We are on the cusp of the gas winter and the TTF M+1 contract has been surging upwards, with Q1-19 closing above 29.0 €/MWh by mid-September, the highest closing price in a decade. The root causes of the rally are likely to stay around for a while, with both the stubborn y/y storage deficit and the super bull run in carbon prices unlikely to ease in the coming months.
The persistent y/y storage deficit has been driven by low LNG receipts and the failure of Russian supply to return to the high levels of Q2 18 after Nord Stream came back from annual maintenance. The former has been driven by strong Asian LNG buying, but the cause of the latter is less clear. Theories include Russian pipeline and/or field maintenance, commercial positioning by Gazprom, and little additional flexibility left under long-term Russian supply contracts due to heavy nominations in the first three quarters of gas year 2017-18.
Whatever the real story, the result has been that the storage gap has widened over Q3 18. Memories of the price spikes at the end of last winter are still fresh in the market’s mind, so considerable risk premium is being fed into the curve while the prompt is desperately trying to get gas out of power and into storage. As we outline in our Insight: Winter outlook: All that bullish?, Sep 2018, a return to normal weather would result in the y/y storage deficit in Europe being plugged in November. If colder-than-normal temperatures occur, then that date would get pushed further into the future and that storage gap might not get plugged at all. Given the above, a relative softening in prices could only begin in November at the earliest.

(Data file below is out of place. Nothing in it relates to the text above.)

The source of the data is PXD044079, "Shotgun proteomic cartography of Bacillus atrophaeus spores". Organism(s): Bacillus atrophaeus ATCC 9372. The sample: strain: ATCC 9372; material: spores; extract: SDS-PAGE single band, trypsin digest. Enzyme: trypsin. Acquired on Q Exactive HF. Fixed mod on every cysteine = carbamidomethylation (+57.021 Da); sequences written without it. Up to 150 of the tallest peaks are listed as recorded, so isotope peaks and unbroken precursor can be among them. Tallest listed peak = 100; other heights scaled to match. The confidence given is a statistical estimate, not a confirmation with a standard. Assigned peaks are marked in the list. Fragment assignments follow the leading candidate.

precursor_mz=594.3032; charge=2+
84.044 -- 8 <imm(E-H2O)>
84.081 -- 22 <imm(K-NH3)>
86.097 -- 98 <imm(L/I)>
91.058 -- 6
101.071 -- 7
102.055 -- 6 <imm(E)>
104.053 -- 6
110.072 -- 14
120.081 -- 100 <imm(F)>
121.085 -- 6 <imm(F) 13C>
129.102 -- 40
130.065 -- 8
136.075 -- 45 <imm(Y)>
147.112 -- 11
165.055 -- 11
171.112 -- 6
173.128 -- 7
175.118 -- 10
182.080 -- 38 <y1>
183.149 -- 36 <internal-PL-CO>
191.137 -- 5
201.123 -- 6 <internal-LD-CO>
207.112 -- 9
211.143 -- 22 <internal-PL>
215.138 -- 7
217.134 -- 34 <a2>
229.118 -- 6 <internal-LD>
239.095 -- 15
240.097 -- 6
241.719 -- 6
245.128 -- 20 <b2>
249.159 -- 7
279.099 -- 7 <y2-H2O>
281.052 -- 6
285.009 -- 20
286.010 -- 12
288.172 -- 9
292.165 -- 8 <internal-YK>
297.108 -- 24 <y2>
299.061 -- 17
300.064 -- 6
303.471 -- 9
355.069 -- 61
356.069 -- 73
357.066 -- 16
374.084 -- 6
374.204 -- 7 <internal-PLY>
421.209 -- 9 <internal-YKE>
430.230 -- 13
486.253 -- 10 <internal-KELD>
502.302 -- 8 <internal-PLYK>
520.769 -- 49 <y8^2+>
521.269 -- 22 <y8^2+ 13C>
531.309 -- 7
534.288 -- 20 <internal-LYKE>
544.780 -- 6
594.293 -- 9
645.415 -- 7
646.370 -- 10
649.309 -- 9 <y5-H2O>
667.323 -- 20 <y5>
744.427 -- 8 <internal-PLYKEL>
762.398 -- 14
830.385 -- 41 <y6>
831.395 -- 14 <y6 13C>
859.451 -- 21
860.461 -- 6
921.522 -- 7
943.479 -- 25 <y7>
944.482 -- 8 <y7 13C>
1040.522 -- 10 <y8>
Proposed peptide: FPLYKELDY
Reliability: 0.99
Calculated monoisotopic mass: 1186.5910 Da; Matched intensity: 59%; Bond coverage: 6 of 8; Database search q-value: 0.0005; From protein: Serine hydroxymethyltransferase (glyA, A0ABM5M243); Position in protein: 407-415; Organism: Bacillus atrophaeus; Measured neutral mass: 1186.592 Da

The other key driver of the rally has been the super bull run in the carbon market, which has seen EUA prices go up threefold since January to around 22 €/t. We acknowledge that there is an underlying fundamental reason for the EUA bull run, namely the impending start of the market stability reserve (MSR), which is set to curtail around 400 Mt of supply in each of 2019 and 2020. While this is undoubtedly the root cause, the surge in EUA prices has a large speculative component. Participants are content, for now, to buy and hold the commodity. While such positions will eventually be liquidated, we see no meaningful trigger for profit-taking before the expiry of the Dec-18 EUA futures and options. That leaves plenty of time for EUAs to add another 5 €/t or so, and this will mean that even if the gas market starts to ease in relative terms against coal, flat prices could stay supported on carbon.
While this is all bullish, one bearish development is the progress on the 55 bcm Nord Stream 2 (NS2) pipeline. Pipe-laying has already started in Russian waters and preparatory construction work is set to begin on two of the three sections of the downstream EUGAL pipeline in Germany, so NS2 is now a train that has left the station. While there is still political opposition to the pipe in some parts of the EU (and the US), it is very hard to see this project being stopped. We expect NS2 will start to send gas through the first line in Q2 20, when we think that more LNG will be available to Europe. While this points to a lower-price environment, carbon prices could be even higher by then, so flat price development could still be kept reasonably buoyant.